District forms group to advise on fall reopening of schools

Committee will seek input from faculty, parents and students

File photo (Krystal Nurse/The Sun).

The Lenape Regional High School District is not waiting for state guidelines to consider the fall reopening of schools.

Guidance from the state Department of Education was expected by June 24. Its delay has prompted district Superintendent Carol Birnbohm to establish a group that will analyze and recommend reopening procedures. The group, announced during the June 24 board of education meeting, will consist of existing district committees and will seek input from faculty. Parent and student feedback on the successes and shortfalls of remote learning will also be sought.

“Since we don’t know what school will be mandated to look like, the committee will be charged with developing plans for a variety of situations ranging from 100 percent virtual, or bringing in a percentage of students on a rotating basis with parallel virtual and in-person instruction,” Birnbohm explained.

In the past, fall school plans were discussed and finalized in April and May. Along with guidance from the department of education, the district relies on the state health department for data and recommendations. As of deadline, it remained unclear if social distancing, Personal Protective Equipment and other sanitization mandates would be mandated in primary education districts.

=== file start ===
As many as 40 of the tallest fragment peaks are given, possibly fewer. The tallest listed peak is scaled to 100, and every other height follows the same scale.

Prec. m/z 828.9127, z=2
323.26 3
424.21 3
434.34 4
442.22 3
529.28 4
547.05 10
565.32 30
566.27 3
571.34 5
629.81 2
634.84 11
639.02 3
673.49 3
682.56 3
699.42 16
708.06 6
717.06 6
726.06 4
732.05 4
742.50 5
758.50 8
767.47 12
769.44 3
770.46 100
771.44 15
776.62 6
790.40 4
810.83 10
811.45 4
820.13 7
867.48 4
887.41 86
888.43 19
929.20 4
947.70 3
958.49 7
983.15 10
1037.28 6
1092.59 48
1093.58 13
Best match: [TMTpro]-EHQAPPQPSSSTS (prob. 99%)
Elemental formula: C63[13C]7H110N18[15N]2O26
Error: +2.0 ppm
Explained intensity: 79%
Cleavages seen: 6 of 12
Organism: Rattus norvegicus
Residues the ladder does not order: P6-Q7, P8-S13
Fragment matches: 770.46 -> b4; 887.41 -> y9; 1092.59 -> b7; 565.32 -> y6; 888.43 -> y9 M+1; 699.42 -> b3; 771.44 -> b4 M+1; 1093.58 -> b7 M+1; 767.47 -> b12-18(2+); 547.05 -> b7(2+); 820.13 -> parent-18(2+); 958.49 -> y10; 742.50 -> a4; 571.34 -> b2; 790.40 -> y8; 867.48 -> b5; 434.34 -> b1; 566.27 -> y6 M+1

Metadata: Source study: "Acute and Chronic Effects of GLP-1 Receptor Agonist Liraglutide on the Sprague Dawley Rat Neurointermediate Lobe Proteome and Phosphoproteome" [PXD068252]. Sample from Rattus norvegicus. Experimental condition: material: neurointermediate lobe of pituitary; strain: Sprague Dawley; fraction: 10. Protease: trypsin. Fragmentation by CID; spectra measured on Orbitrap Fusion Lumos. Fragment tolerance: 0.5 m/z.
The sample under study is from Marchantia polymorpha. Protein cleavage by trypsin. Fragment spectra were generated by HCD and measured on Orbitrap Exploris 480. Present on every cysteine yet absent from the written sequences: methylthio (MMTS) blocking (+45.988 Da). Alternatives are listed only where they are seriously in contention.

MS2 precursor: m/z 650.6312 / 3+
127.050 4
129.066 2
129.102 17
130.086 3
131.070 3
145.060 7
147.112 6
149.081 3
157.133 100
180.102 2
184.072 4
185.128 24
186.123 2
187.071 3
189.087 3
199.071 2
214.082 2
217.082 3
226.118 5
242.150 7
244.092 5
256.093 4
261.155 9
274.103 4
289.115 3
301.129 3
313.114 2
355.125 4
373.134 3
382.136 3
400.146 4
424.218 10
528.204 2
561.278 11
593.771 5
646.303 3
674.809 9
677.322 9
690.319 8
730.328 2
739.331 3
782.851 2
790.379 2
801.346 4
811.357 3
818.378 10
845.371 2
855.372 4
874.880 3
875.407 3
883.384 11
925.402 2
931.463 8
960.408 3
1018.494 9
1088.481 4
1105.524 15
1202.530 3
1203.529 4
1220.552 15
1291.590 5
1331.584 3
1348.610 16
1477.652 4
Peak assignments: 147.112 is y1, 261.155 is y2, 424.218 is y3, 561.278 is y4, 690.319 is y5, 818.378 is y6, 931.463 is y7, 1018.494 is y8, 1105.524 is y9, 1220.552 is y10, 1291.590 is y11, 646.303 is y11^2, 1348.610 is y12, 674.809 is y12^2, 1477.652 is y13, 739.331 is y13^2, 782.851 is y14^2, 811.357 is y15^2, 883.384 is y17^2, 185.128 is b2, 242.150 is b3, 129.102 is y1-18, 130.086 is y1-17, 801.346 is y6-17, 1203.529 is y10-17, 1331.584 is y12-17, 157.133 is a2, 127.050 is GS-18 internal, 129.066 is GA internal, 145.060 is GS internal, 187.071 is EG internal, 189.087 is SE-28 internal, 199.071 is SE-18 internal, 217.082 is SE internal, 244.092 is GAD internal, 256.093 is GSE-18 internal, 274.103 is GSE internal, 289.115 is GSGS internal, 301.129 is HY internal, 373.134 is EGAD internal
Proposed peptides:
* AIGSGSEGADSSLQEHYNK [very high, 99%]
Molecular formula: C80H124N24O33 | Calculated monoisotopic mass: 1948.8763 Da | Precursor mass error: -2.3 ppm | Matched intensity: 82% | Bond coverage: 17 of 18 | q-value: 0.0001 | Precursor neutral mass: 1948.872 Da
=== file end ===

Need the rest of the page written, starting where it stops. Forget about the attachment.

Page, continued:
Birnbohm also revealed that about 60 percent of the district’s graduating seniors participated in the diploma-to-door delivery program. A 500-person cap on outdoor graduations has the district planned for multiple ceremonies throughout the day on July 16.

Architects in the district were tasked by the administration with devising outdoor graduation plans that would allow two guests per student while maintaining a contactless celebration. All four properties (Lenape, Seneca, Cherokee and Shawnee high schools) have the capacity for spaced-out ceremonies on track fields and stadiums.

Board Secretary and Treasurer Connie Stewart said in a phone interview that the district applied for a federal CARES Act grant on May 21. The state approved the application for $151,841 the next day, and the funds are intended for the purchase of educational technology — including Chromebooks for students without remote access — and supplies to clean and sanitize facilities.

“The cleaning supplies for COVID-19 are astronomical, and it’s going to get worse between the gloves, the sanitization and all of the wipes, hand sanitizers, masks and things of that nature,” Stewart said.

The board of education holds its next meeting July 15. Further details on an in-person or virtual session can be viewed by visiting LRHSD.org.

“One thing is certain: We’ll work hard to ensure all plans provide equitable access to education and follow the health and safety guidelines to provide the safest possible programs for our students and staff,” Birnbohm promised.